What’s up with… BT, X (fka Twitter), Cityfibre

  • Drahi lines up another BT stock raid
  • Musk flips the bird at his Twitter logo
  • Cityfibre’s network, and operating losses, are growing

In today’s industry news roundup: Altice’s Patrick Drahi is reportedly lining up an even bigger stake in BT; Elon Musk’s Twitter is now X… don’t ask why; Cityfibre’s rapid rollout comes at a cost; and more!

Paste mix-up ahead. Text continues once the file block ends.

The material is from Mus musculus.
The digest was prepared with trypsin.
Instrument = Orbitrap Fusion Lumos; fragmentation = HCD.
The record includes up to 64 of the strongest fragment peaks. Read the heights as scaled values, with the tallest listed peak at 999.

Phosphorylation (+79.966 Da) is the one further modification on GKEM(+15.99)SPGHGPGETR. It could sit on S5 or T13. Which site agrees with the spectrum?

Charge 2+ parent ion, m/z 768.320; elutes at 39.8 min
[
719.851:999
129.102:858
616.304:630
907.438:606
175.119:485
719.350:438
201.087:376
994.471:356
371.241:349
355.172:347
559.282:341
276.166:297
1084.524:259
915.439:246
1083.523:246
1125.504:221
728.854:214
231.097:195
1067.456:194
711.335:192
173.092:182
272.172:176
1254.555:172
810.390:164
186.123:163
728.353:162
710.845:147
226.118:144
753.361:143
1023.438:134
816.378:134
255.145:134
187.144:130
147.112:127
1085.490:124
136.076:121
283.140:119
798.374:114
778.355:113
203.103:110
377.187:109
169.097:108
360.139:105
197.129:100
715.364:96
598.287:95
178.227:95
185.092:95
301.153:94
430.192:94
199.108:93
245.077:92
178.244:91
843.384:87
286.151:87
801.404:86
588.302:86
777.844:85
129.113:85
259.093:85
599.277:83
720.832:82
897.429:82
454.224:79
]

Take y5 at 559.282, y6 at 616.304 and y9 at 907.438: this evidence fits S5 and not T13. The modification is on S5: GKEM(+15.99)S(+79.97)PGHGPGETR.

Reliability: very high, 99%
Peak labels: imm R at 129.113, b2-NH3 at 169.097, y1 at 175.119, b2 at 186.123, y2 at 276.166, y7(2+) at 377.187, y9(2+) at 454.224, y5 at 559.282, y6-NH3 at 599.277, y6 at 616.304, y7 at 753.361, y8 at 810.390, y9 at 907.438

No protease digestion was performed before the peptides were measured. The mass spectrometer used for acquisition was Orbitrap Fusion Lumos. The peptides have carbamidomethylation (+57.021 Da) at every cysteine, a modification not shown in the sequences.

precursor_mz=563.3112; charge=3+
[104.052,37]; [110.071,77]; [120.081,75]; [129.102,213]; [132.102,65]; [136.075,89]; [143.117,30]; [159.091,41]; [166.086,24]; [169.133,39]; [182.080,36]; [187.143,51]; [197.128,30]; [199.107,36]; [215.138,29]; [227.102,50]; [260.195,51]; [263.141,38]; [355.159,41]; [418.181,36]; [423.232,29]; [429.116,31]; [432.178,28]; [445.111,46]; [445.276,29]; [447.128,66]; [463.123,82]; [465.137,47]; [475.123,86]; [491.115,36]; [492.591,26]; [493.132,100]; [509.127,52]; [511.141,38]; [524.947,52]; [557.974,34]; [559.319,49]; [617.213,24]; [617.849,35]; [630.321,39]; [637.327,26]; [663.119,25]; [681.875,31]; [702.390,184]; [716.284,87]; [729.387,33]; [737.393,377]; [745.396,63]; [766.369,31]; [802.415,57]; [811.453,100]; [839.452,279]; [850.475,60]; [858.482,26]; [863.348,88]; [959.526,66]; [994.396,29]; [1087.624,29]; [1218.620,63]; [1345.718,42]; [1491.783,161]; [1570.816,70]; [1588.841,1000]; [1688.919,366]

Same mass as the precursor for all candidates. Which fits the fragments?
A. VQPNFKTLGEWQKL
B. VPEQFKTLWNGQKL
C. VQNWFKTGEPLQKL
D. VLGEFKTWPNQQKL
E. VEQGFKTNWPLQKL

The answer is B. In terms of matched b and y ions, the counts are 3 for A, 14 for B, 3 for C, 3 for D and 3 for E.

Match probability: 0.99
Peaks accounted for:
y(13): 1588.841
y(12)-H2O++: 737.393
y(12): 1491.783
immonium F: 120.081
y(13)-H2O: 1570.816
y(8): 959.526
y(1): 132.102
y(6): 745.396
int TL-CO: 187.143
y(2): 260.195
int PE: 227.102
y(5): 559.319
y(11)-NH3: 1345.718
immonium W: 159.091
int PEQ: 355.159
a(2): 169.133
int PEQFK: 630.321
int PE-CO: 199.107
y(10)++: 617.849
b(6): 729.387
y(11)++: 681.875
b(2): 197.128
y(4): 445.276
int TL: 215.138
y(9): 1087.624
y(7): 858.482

BT’s senior management and board of directors might be a tad twitchy this week following multiple reports that French billionaire and owner of European network operator Alice, Patrick Drahi, is about to make his fourth raid on the operator’s shares and increase his current 24.5% holding to 29.9% – just short of the threshold of 30% at which a shareholder is legally obliged to make a formal offer to buy the entire company. Drahi, via his Altice UK subsidiary, is already BT’s largest single shareholder, with Deutsche Telekom (DT) being the second largest with a 12.5% holding. Drahi has always maintained that he doesn’t want to acquire the UK national telco lock, stock and barrel but, should this latest plan go ahead, he’ll be in position to mount a sudden, aggressive takeover bid. However, simply increasing his holding above 25%, never mind up to the danger point of 29.9%, will automatically trigger a second UK government investigation into any potential threats to British national security under the terms of the National Security and Investment Act. The government invoked the same piece of legislation to investigate Altice last year and, at its conclusion, gave Drahi’s move a clean bill of health. Whether or not it would come to the same conclusion a second time around, in a particularly febrile political atmosphere and at a time of heightened international tensions, is a moot point. All the more so because, since mid-July, Altice has been mired in allegations of corruption centred on the company’s co-founder Armando Pereira and dealings at the company’s Portuguese operations. Drahi first took an interest in BT in 2021, when he bought 12.1% of its shares. Shortly thereafter he raised that holding to 18% and then, in May this year, upped it again to 24.5%. BT’s stock has been in the doldrums for years and the group is currently worth around £12.6bn. Its current CEO, Philip Jensen, is set to hand over to an as yet unidentified successor within the next 11 months – or rather sooner if matters come to a head. And they might, especially if BT gets embroiled in a takeover saga. Speculation that Drahi might sink further funds into BT stock gave the UK telco’s share price a boost on Monday, as it gained 2.7% to trade at 126.5 pence on the London Stock Exchange